Concept Misformation in Comparative Politics (II)
In the part of the article, published in this issue (for the beginning of the article see: Polis, 2003, №3), a model styled “a ladder of abstraction” is suggested and substantiated. Pointing out that there is no hard and fast dividing line between levels of abstraction and that the number of slices into which the ladder is divided largely depends on how fine one’s analysis needs to be, the author distinguishes three main levels of abstraction: high, medium and low. High level categorizations obtain universal conceptualizations: whatever connotation is sacrificed to the requirement of global denotation — either in space, time, or even in both. Descending a step, medium level categorizations fall short of universality and thus can be said to obtain general classes: at this level not all differentiae are sacrificed to extensional requirements. Finally, low level categorizations obtain specific, indeed configurative conceptualizations: here denotation is sacrificed to accuracy of connotation. In other words, while moving along the ladder of abstraction, we either make a concept more abstract and more general by lessening its properties or attributes, or specify it by the addition (or unfolding) of qualifications, i.e. by augmenting its attributes or properties.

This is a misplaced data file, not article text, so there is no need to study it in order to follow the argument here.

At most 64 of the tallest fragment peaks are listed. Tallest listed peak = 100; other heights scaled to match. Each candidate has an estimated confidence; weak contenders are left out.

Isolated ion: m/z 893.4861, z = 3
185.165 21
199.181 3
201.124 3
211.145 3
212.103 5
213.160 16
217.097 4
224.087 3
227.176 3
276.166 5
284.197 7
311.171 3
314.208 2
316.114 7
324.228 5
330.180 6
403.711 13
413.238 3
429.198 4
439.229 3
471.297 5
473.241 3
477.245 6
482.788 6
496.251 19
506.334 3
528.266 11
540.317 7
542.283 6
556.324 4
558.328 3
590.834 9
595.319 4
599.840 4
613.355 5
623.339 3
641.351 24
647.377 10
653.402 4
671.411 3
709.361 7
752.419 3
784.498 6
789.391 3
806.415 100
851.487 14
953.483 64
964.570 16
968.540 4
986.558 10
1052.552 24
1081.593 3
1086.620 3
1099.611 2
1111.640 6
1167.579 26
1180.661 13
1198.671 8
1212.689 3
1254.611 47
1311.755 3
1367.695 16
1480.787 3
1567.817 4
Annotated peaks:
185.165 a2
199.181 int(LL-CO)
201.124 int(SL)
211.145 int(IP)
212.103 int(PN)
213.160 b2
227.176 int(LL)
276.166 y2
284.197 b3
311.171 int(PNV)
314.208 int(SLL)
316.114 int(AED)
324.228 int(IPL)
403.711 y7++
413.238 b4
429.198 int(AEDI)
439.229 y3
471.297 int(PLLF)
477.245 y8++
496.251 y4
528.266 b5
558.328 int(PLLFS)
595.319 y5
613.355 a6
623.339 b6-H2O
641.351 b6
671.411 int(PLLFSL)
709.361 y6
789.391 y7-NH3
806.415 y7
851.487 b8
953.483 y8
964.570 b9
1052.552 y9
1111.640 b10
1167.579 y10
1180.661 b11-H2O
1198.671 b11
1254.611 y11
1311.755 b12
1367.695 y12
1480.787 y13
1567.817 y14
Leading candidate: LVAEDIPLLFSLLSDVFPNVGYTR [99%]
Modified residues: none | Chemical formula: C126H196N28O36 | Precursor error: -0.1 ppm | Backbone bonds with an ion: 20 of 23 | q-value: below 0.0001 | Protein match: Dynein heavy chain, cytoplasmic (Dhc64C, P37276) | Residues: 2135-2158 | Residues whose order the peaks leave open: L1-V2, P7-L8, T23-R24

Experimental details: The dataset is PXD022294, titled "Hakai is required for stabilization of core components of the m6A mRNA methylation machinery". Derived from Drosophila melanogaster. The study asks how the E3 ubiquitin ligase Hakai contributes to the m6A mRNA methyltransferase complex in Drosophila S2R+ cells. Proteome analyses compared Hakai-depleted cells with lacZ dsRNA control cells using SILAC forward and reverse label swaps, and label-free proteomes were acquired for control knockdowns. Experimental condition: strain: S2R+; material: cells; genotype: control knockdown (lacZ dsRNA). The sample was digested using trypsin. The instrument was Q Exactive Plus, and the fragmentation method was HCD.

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Modernity: One, None, or Many? European Origins and Modernity as a Global Condition. – Polis. Political Studies. 2002. No1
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